I am beyond words. I go find my manager, who is hiding in her office, as per usual. She begrudgingly makes her way out, gives the guy some half-hearted lecture about how his conduct wasn’t appreciated, and asks him to leave. The guy literally throws some money at her, most of which lands in the milkshake puddle, and walks out. Surprisingly, the amount is actually enough to cover the cost of the meal, plus a very small tip for me, once I dry the milkshake off.
For the rest of the night, I get pretty decent tips. Everyone else in the restaurant feels bad for me. Before leaving, the couple sitting immediately next to The Table pulls me aside and lets me know that, throughout most of the meal, the dad was surreptitiously letting the kid drink most of the beer. I am, at this point, not surprised. I’m not sure about the legality of this — something tells me it’s pretty damn illegal — but there’s nothing I can do. He paid with cash, and I don’t have any way to identify him.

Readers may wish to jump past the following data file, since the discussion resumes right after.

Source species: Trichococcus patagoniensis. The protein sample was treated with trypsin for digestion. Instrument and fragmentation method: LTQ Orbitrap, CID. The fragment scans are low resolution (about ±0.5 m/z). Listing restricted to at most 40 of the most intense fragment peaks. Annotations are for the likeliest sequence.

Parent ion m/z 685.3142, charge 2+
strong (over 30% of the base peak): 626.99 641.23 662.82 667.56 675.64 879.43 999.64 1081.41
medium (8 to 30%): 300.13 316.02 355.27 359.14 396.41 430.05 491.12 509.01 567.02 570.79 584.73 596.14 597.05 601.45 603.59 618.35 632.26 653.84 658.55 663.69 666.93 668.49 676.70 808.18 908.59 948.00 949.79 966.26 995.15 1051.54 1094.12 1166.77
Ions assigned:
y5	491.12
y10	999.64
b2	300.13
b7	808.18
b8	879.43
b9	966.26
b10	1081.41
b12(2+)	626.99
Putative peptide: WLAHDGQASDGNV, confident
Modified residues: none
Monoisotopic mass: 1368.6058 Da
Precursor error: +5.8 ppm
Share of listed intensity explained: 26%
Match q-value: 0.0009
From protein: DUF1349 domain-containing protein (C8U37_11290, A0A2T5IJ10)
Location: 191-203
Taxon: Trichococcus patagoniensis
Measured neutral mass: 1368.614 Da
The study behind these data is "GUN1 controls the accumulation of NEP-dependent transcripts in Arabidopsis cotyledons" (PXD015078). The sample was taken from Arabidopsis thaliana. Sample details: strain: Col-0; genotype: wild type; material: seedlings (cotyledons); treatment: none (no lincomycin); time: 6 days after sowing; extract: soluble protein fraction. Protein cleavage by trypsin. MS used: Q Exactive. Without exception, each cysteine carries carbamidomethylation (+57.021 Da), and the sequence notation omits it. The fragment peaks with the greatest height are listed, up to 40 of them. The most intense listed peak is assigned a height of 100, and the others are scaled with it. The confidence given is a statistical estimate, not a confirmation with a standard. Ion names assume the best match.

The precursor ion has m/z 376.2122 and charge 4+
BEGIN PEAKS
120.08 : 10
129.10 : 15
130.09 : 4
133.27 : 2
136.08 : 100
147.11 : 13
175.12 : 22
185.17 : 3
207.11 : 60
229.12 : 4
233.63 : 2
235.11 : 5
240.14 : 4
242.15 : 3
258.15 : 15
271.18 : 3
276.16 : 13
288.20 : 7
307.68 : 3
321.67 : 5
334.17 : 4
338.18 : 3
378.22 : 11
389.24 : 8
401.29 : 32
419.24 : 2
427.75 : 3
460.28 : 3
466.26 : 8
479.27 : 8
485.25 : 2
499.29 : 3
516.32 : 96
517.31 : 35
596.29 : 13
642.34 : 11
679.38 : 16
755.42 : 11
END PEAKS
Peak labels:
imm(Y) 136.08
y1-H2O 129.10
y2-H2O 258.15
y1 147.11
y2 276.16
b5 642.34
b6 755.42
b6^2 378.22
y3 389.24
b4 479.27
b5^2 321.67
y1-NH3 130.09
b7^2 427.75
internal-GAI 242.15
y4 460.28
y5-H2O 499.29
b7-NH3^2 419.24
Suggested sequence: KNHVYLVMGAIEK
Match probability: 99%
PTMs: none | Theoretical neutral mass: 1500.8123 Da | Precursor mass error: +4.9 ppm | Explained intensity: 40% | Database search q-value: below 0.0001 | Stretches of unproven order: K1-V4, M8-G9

At the end of my shift, the manager gives me a free pie. It tastes like sadness.
Do you have any food-related stories you’d like to see included in Off The Menu?Feel free to submit them to WilyUbertrout@gmail.com. New submissions are always welcome! (Seriously, you don’t need to ask if I want you to send them in, the answer is always yes). If you’d like to stay up to date with OTM news, my Twitter handle is @EyePatchGuy.